We love video games not because we don’t have a life, but to live a lot of them: find out why in our LIVE A LIVE review
The adage that touches the heart of those who hold it together with the controller poetically describes the passion that distinguishes all of us gamers, but it has never been understood in such a literal way as in our today’s object of review: the remake of a classic from the past, LIVE A LIVE. What is the video game, basically? Pastime for some, passion for many others. Sometimes escapism, and always art beyond doubt. Of course, this time our scrutiny went through the lens of escapism, thanks to a summer job away from the home of the writer. Yet, the artistic vocation is breathed in every moment of the game.
The title examined was originally released in 1994, only in Japan, and then officially unveiled to the western public in that dazzling Nintendo Direct last February. Given the reputation of the game as a niche object (“cult” if you like), the question is legitimate: why? What was the value of such an embargo that lasted almost thirty years in this respect? It is certainly not a negligible period of time, after all. We Europeans in particular are used to expectations, without ever really understanding their motive. And given the quality of this “multiple” adventure, never before is there really something to scratch your head.
The plot of LIVE A LIVE is distributed in stages, to the point that treating it in the review would do the game a disservice. There is a demo available on Nintendo eShop, which allows you to transfer save data to the full game – do yourself a favor and enjoy some of the chapters featured in it. You will then draw your own conclusions. As for ours, we can describe this gem as the spiritual predecessor of Octopath Traveler. In other words, we have seven characters chronologically distant from each other, whose lives will only intertwine much later.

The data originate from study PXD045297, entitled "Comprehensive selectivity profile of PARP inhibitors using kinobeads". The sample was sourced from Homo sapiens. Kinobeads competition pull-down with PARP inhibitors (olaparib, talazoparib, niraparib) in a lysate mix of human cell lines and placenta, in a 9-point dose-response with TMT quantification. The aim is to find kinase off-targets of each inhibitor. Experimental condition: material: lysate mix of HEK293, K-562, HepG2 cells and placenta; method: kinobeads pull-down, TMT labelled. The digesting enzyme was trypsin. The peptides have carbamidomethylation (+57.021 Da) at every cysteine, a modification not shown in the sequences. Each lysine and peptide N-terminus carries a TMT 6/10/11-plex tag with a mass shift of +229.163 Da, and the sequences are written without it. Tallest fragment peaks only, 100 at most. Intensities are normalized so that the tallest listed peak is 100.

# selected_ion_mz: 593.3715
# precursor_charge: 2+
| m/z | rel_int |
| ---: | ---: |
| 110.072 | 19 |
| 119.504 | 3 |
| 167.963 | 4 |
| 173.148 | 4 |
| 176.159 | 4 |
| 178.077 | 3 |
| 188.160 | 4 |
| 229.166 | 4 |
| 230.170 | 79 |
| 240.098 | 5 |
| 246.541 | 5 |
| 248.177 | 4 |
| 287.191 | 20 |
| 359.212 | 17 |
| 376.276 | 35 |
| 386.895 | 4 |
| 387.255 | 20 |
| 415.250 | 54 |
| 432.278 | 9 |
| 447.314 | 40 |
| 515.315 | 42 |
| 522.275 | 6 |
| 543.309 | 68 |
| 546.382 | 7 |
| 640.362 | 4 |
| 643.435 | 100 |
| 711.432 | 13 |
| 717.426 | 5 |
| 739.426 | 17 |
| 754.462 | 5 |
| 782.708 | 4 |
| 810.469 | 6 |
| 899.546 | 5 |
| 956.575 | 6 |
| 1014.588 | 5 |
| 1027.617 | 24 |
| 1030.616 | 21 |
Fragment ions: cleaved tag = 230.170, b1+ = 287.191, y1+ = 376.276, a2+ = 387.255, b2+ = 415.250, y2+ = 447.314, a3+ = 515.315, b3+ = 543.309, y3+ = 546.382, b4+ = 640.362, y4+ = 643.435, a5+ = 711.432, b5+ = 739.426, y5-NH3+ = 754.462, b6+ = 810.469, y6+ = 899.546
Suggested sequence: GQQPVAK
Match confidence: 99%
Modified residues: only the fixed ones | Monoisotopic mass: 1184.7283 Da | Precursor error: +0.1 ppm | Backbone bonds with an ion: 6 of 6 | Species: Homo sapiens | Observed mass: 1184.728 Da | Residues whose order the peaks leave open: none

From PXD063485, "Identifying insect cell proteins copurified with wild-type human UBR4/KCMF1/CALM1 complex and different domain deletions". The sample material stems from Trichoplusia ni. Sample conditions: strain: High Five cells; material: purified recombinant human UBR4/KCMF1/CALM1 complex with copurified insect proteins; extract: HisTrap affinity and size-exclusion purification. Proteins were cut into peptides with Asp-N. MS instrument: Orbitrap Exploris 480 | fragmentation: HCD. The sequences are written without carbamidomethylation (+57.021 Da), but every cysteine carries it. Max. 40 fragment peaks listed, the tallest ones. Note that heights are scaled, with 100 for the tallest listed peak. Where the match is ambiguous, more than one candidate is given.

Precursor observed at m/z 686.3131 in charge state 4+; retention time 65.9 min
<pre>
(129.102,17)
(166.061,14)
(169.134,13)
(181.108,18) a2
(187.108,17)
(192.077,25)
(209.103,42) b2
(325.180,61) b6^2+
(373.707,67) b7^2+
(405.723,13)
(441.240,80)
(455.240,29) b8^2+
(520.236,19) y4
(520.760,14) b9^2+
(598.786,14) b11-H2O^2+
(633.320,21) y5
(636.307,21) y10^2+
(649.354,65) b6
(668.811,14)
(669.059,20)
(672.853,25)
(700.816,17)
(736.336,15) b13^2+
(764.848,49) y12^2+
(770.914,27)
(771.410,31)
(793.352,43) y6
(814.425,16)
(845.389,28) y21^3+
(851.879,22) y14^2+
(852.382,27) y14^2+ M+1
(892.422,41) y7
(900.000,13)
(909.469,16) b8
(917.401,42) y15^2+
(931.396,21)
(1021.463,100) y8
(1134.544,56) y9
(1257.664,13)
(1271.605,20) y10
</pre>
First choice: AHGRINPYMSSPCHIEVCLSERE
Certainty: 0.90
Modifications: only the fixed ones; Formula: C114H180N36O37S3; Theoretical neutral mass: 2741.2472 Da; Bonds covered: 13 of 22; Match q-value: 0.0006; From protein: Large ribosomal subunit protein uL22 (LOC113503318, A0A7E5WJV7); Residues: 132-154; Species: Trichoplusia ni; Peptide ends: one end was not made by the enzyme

The title description on Nintendo eShop features three unmistakable PEGI symbols: violence, sex and bad language. Unlike a random Grand Theft Auto, where the more adult content sets a constant tone to the whole adventure, here the mold of each chapter is decidedly authorial. The creative freedom given to the development team, today as in 1994, allows really different adventures from each other. The character design boasts a different pencil for each chapter (such as the mangaka Gosho Aoyama, author of Detective Conan, for the sunset of Japan Edo), passing from oriental stories steeped in solemnity to decidedly more peppery dialogues in the wild west.
Of course, artistically you can say everything and the opposite of everything on LIVE A LIVE, but if you are reading our review you will want to know more about the gameplay. It will not surprise you to know that all the canons of role-playing games (the workhorse of both Squaresoft at the time and Square-Enix today) are present, at least on the surface. So expect turn-based battles (with a Megaman Battle Network-style grid structure), equipment, care and so on, without forgetting the level increase of the case. Similarly, the exploration of the overworld takes place exactly like in any of the first six Final Fantasy.
However, going deeper it turns out that the model offered in the battles is the only true standard of the game. Every narrative pretext is linked to the gameplay in such a way as to propose many different game design ideas. The final result is a showcase of many small role-playing games united only by the plot and the unfolding of the clashes. We do not know if it is correct to call this title an RPG “according to the developers of WarioWare”; we would prefer to describe it as an anthology. Or a box of chocolates, if you prefer a discounted quote to Forrest Gump.
Let’s take as an example one of the chapters absent in the demo: prehistory. Instead of courtly dialogues in a plot full of epicness, we have the dawn of mankind shown in all its humility, with a primitive language. A script otherwise full of long exchanges of words therefore gives way to guttural sounds, while it is the sprites that suggest what the characters want to say. You will take us for fools to hear us say it, but trust us: everything works perfectly, and the simple descriptions of objects and skills to use in battle (the resistant ax is, literally, “stick and stone to make ax to cut”) they only increase theimmersion.
Similarly, every fight comes contextualized in a different way. In the case of prehistoric times, the protagonist and his ape appears fight mainly (and initially) to hunt. Moving on to the aforementioned sunset of the Edo period, a shinobi must make his way into a Japanese stronghold preferring the stealth approach. The result is a cross between Metal Gear and MOON (or Undertale, if you like), in which it is possible to eliminate any guard in your path, but not without the protagonist of the chapter mulling over the number of victims.